Catching up

Please do not mistake a break for a holiday. What I’ve enjoyed the past two weeks has been a break from writing; instead I’ve undertaken major domestic chores interspersed with several wine events (more below). It was also, sadly, necessary to stare at my PC screen rather too often. Now that’s hardly a holiday.

Old Mutual Trophy Wine Show
As a longtime judge on this show until 2013 and even a stand-in on the chenin panel this year, I can confirm that prior to the start of judging, Show Chairman, Michael Fridjhon exhorts the judges to look for elegance and understatement. Whilst we were always mindful of this brief, it wasn’t easy to pass over some of the more demonstrative entries. But this year the team appear to have really looked for less showy wines,  if the Trophy line up is an example of the other medal winners.

I tasted these Trophy winners at the Masterclass, as the public tasting where the other gold and silver medalists were on offer, clashed with another event.

Franschhoek Vineyards Semillon 2014, a pure, restrained wine from a 75-year old vineyard; the now famous Secret Cellar Chenin Blanc No 235 2015, with presence and depth, plus some ageing potential;  Zonnebloem Shiraz Mourvèdre Viognier 2014, elegantly ripe; Gabrielskloof The Blend 2013 (a second label of this property), understated and tasty;  Vrede en Lust Artisan Cabernet Franc 2014 expressive, not overly ‘leafy’ and Brampton Pinotage 2014  ‘juicy and quaffable’, were my summaries.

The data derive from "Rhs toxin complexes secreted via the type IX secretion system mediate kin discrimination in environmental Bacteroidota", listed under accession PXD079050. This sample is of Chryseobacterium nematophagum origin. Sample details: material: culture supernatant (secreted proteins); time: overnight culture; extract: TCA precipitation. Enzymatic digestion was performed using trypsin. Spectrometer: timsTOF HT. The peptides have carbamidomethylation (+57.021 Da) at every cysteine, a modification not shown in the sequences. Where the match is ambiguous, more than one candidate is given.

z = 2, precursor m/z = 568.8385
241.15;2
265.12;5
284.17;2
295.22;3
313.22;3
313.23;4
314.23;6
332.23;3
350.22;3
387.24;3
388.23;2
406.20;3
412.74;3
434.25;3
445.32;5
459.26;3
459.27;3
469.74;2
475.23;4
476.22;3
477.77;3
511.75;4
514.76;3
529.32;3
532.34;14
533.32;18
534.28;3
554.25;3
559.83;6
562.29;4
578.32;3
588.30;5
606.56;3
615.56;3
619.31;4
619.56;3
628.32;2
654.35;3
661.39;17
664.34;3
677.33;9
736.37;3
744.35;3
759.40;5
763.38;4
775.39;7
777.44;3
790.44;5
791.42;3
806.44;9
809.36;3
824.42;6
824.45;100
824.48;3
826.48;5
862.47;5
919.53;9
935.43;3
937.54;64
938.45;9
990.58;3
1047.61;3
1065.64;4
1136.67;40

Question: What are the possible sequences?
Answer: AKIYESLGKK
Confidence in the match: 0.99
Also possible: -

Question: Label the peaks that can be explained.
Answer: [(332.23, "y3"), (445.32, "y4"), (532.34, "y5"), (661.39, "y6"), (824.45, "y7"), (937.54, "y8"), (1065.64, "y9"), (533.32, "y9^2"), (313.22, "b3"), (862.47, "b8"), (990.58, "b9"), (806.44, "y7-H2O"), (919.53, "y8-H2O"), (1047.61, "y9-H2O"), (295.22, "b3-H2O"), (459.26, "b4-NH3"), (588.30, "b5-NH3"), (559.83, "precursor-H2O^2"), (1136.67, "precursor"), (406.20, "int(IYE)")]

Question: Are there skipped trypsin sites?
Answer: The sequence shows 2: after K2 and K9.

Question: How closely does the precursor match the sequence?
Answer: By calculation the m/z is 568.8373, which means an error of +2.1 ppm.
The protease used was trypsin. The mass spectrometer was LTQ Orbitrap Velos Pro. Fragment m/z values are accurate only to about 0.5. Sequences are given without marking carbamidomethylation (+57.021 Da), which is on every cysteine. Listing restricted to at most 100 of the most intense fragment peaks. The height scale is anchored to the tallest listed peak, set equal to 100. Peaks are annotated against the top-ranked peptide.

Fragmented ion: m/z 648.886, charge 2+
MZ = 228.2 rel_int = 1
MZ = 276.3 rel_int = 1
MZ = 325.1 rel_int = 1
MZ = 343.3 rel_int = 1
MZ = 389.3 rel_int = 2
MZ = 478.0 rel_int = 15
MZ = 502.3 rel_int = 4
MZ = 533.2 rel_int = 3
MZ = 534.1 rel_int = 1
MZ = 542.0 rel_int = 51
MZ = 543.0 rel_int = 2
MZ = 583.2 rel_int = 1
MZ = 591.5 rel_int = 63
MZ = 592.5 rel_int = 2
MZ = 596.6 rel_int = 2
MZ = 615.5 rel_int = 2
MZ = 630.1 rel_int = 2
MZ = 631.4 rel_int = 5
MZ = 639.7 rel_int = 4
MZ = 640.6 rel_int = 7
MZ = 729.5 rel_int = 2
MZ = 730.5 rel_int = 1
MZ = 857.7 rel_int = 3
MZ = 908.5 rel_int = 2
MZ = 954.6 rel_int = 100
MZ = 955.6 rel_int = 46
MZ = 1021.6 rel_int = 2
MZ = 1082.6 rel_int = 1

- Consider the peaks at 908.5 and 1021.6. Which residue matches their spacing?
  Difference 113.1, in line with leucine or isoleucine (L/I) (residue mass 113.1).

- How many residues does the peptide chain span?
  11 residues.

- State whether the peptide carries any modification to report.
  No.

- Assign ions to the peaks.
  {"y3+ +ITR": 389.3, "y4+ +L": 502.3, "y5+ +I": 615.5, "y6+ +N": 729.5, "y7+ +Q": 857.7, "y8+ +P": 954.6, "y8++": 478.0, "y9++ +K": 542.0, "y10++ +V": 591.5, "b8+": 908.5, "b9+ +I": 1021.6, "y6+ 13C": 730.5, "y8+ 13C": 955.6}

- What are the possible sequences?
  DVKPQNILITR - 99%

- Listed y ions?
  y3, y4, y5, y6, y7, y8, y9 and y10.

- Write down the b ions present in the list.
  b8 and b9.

While I appreciate their modest bearing  (and most offer ridiculous value), the two trophy winners one might more readily associate with this accolade are Rustenberg Five Soldiers Chardonnay 2013 and Delaire Cabernet Sauvignon Reserve 2013. Both are grand, classic wines, neither vulgar or showy,  comfortable in their own skin and with excellent ageing potential.

Pitching wines at just the right level is never easy and with new varieties coming on stream or re-discovery of those already in our vineyards, winemakers need to completely re-focus their approach. Cinsaut requires a different philosophy from cabernet, etc.

David and Nadia Sadie launch
If an object lesson were needed in pitching wines at the right level, David and Nadia Sadie

Labels on the new David and Nadia Semillon and Pinotage depict the cartography of the Swartland.
Labels on the new David and Nadia Semillon and Pinotage depict the cartography of the Swartland.

illustrate it with breathtaking style in their new vintages, including two new wines. These are a semillon 2015 from a vineyard dating from 1965 and employing skin contact, and a pinotage from 25 year old vines perched on the highest point of the Paardebosch farm, on the Paardeberg. The latter throws a whole new light on pinotage, one which so much reflects its source. Convincing without being flashy, it has spice and a savoury profile rather than the sweetness often associated with the grape, grainy yet fruit-filled ripe tannins and an almost wild vibrancy that makes one nod in acknowledgement that it could originate only from the Paardeberg.

Of regulars in the range, the David Chenin Blanc 2015 shows the strength of both the variety and the vintage; so far, the hype about 2015 has not been overstated. From six vineyards, this is a chenin of purity with a fine line of tension and tangy length. Anchored by enriching lees, it promises a glorious future. My favourite red, David Grenache 2015 is intriguingly different from his 2014, enjoying well-tuned muscle with a silky feel plus greater depth of the wild strawberry and spice mix that’s so bright and vibrant in the older wine.